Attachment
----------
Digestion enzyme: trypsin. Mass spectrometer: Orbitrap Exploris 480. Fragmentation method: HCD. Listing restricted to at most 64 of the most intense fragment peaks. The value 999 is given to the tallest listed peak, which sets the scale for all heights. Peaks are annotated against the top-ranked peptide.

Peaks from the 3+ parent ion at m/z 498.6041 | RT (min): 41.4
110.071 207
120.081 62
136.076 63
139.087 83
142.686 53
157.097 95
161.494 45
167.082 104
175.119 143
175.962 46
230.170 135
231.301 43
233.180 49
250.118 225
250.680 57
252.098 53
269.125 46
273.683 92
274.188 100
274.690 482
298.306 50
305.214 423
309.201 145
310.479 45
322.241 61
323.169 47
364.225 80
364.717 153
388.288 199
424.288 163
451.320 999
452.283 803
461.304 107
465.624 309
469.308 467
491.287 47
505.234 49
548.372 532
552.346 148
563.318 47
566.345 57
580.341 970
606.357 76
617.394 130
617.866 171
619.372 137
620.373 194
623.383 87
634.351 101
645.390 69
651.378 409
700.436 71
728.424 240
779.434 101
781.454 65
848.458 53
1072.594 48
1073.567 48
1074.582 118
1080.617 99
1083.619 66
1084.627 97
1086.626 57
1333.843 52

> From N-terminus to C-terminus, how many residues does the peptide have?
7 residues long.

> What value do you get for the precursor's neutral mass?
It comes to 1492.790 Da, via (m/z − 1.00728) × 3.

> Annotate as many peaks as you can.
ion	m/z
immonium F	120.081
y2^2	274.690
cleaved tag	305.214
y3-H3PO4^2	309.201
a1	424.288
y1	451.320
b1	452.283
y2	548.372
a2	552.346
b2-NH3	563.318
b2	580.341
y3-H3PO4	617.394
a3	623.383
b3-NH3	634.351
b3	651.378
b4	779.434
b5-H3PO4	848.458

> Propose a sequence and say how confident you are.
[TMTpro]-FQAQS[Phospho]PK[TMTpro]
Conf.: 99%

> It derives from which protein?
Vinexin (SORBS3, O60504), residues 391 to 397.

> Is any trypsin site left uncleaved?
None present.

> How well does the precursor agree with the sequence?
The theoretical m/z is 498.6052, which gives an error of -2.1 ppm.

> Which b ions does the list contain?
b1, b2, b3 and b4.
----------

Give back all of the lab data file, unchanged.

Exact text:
Digestion enzyme: trypsin. Mass spectrometer: Orbitrap Exploris 480. Fragmentation method: HCD. Listing restricted to at most 64 of the most intense fragment peaks. The value 999 is given to the tallest listed peak, which sets the scale for all heights. Peaks are annotated against the top-ranked peptide.

Peaks from the 3+ parent ion at m/z 498.6041 | RT (min): 41.4
110.071 207
120.081 62
136.076 63
139.087 83
142.686 53
157.097 95
161.494 45
167.082 104
175.119 143
175.962 46
230.170 135
231.301 43
233.180 49
250.118 225
250.680 57
252.098 53
269.125 46
273.683 92
274.188 100
274.690 482
298.306 50
305.214 423
309.201 145
310.479 45
322.241 61
323.169 47
364.225 80
364.717 153
388.288 199
424.288 163
451.320 999
452.283 803
461.304 107
465.624 309
469.308 467
491.287 47
505.234 49
548.372 532
552.346 148
563.318 47
566.345 57
580.341 970
606.357 76
617.394 130
617.866 171
619.372 137
620.373 194
623.383 87
634.351 101
645.390 69
651.378 409
700.436 71
728.424 240
779.434 101
781.454 65
848.458 53
1072.594 48
1073.567 48
1074.582 118
1080.617 99
1083.619 66
1084.627 97
1086.626 57
1333.843 52

> From N-terminus to C-terminus, how many residues does the peptide have?
7 residues long.

> What value do you get for the precursor's neutral mass?
It comes to 1492.790 Da, via (m/z − 1.00728) × 3.

> Annotate as many peaks as you can.
ion	m/z
immonium F	120.081
y2^2	274.690
cleaved tag	305.214
y3-H3PO4^2	309.201
a1	424.288
y1	451.320
b1	452.283
y2	548.372
a2	552.346
b2-NH3	563.318
b2	580.341
y3-H3PO4	617.394
a3	623.383
b3-NH3	634.351
b3	651.378
b4	779.434
b5-H3PO4	848.458

> Propose a sequence and say how confident you are.
[TMTpro]-FQAQS[Phospho]PK[TMTpro]
Conf.: 99%

> It derives from which protein?
Vinexin (SORBS3, O60504), residues 391 to 397.

> Is any trypsin site left uncleaved?
None present.

> How well does the precursor agree with the sequence?
The theoretical m/z is 498.6052, which gives an error of -2.1 ppm.

> Which b ions does the list contain?
b1, b2, b3 and b4.